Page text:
Posted in On Writing

So many books, so little time

I finally got to read Dust, Yvonne Adhiambo Owuor’s critically acclaimed debut novel. I bought it last year together with The Notebook by Nicholas Sparks and World Without End by Ken Follet.

I hate shopping, rarely wear makeup, hardly drink and so to reward myself when I get paid for a project, I buy books, usually 2 or 3 at a go. I’m a binge reader and once I start a novel, will read it in one sitting unless it’s a beast like Ken Follet’s Pillars of the Earth, which is over 1,000 pages. I read that in three days. I read The Notebook in one evening and was done with World Without End, the same week. For some reason, Dust stayed on my coffee table for months unread, which is pretty unusual for me.

I finally picked it up the other morning, sure I was in for a treat. After all, it won the Jomo Kenyatta Prize for Literature in 2015. I also loved her short story Weight of Whispers, which won the Caine Prize in 2003 and introduced her to the world.

I hate to say it, but I couldn’t get beyond page 13 of Dust. What is it with some of these critically acclaimed novels that makes them such a pain to read? It’s like slogging through mud with boots weighed down by cement. I had the same problem with Ernest Hemingway’s For Whom the Bell Tolls. Despite several attempts, I haven’t made it past page 128 of the literally masterpiece.

When my novel The Unbroken Spirit won third prize in the Jomo Kenyatta Prize for Literature in 2007, I was thrilled and couldn’t wait to read the books that won first and second prize; Marjorie Oludhe MacGoye’s A Farm Called Kishinev and Margaret Ogola’s Place of Destiny, respectively.

I loved Place of Destiny and have read it several times. I believe it was her best book, much better than The River and the Source, which most people know, having studied it as a set book in high school. I also liked the sequel, I Swear by Apollo but my favourite remains Place of Destiny.

I couldn’t finish A Farm Called Kishinev so I tried reading Marjorie’s other best seller, Coming to Birth. Loved that one. I will try reading the former in a couple of years, maybe it will have grown on me by then. The first book I read by Chimamanda Adichie was Purple Hibiscus. It was just okay although well written. I’d heard people saying she was the next Chinua Achebe and I thought really? Then I read Half of a Yellow Sun. Wow! Totally blown away. She’s definitely the real deal and thoroughly intimidating. Imagine writing two internationally acclaimed best sellers by age 25? Some of us on the other hand, only started writing in our 30s. Phew!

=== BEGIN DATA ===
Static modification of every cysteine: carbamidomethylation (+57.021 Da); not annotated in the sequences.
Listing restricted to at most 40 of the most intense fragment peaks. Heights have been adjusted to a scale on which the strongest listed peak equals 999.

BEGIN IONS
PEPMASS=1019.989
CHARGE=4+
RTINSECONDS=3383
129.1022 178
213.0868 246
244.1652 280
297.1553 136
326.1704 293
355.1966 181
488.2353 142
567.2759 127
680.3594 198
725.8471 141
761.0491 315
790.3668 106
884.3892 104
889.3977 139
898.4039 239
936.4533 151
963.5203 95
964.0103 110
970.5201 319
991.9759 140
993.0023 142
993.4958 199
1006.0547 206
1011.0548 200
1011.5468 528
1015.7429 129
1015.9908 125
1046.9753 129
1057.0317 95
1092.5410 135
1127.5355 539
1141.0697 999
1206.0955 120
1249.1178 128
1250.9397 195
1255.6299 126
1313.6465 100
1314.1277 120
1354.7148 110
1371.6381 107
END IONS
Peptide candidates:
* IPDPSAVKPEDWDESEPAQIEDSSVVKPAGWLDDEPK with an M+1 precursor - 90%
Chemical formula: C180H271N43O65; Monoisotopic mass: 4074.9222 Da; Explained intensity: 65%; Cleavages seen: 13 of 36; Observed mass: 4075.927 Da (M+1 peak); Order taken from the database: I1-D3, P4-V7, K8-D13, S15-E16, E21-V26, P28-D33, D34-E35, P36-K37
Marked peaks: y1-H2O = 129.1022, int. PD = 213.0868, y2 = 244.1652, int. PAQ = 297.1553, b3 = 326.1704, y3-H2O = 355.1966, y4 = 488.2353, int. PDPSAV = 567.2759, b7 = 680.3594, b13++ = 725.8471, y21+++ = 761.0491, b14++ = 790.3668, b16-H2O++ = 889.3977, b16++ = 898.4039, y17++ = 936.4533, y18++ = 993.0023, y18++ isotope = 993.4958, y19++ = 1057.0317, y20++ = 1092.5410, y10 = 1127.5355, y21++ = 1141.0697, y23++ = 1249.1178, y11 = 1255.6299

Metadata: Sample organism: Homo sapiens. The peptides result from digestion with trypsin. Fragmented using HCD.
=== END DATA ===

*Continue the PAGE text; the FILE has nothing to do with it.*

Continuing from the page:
J.D Salinger’s Catcher in the Rye was just okay. I do get however, why it’s become such a cult classic especially with young people experiencing teenage angst. Harper Lee’s To Kill a Mockingbird was a little slow to gain momentum but I loved it.

Out of Africa by Karen Blixen is fabulous. Her approach to writing her biography isn’t the typical chronological narrative but a series of well written stories where her lifestyle unfolds through her wonderful descriptions of the landscape and her characters, thus enabling the reader to visualise it all quite vividly. She described a country I grew up in, in a way that made me see it with fresh eyes. She lived in Kenya during the time of colonialism and some of her descriptions are racist to say the least, but that was to be expected for a privileged white woman living in that era.